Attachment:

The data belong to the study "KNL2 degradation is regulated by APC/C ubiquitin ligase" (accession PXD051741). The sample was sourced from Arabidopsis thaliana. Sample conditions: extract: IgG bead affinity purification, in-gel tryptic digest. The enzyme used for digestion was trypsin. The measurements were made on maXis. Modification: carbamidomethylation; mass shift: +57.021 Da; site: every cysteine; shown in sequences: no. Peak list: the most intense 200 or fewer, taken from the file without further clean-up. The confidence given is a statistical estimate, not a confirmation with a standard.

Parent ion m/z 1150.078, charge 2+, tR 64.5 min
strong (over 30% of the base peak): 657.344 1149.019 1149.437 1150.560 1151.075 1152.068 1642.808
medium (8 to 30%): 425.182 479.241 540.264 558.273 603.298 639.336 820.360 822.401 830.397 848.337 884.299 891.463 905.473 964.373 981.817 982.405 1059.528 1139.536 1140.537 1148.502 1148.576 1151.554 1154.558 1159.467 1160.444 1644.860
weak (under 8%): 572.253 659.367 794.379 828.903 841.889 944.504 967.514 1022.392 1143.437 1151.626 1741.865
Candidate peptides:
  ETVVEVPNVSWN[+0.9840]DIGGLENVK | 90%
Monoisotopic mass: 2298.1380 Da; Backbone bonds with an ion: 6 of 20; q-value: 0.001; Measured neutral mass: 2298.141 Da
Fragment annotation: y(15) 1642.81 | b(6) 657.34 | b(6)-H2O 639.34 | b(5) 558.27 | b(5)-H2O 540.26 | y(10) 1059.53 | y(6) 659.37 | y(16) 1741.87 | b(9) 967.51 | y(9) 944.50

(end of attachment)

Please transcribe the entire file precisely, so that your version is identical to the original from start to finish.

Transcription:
The data belong to the study "KNL2 degradation is regulated by APC/C ubiquitin ligase" (accession PXD051741). The sample was sourced from Arabidopsis thaliana. Sample conditions: extract: IgG bead affinity purification, in-gel tryptic digest. The enzyme used for digestion was trypsin. The measurements were made on maXis. Modification: carbamidomethylation; mass shift: +57.021 Da; site: every cysteine; shown in sequences: no. Peak list: the most intense 200 or fewer, taken from the file without further clean-up. The confidence given is a statistical estimate, not a confirmation with a standard.

Parent ion m/z 1150.078, charge 2+, tR 64.5 min
strong (over 30% of the base peak): 657.344 1149.019 1149.437 1150.560 1151.075 1152.068 1642.808
medium (8 to 30%): 425.182 479.241 540.264 558.273 603.298 639.336 820.360 822.401 830.397 848.337 884.299 891.463 905.473 964.373 981.817 982.405 1059.528 1139.536 1140.537 1148.502 1148.576 1151.554 1154.558 1159.467 1160.444 1644.860
weak (under 8%): 572.253 659.367 794.379 828.903 841.889 944.504 967.514 1022.392 1143.437 1151.626 1741.865
Candidate peptides:
  ETVVEVPNVSWN[+0.9840]DIGGLENVK | 90%
Monoisotopic mass: 2298.1380 Da; Backbone bonds with an ion: 6 of 20; q-value: 0.001; Measured neutral mass: 2298.141 Da
Fragment annotation: y(15) 1642.81 | b(6) 657.34 | b(6)-H2O 639.34 | b(5) 558.27 | b(5)-H2O 540.26 | y(10) 1059.53 | y(6) 659.37 | y(16) 1741.87 | b(9) 967.51 | y(9) 944.50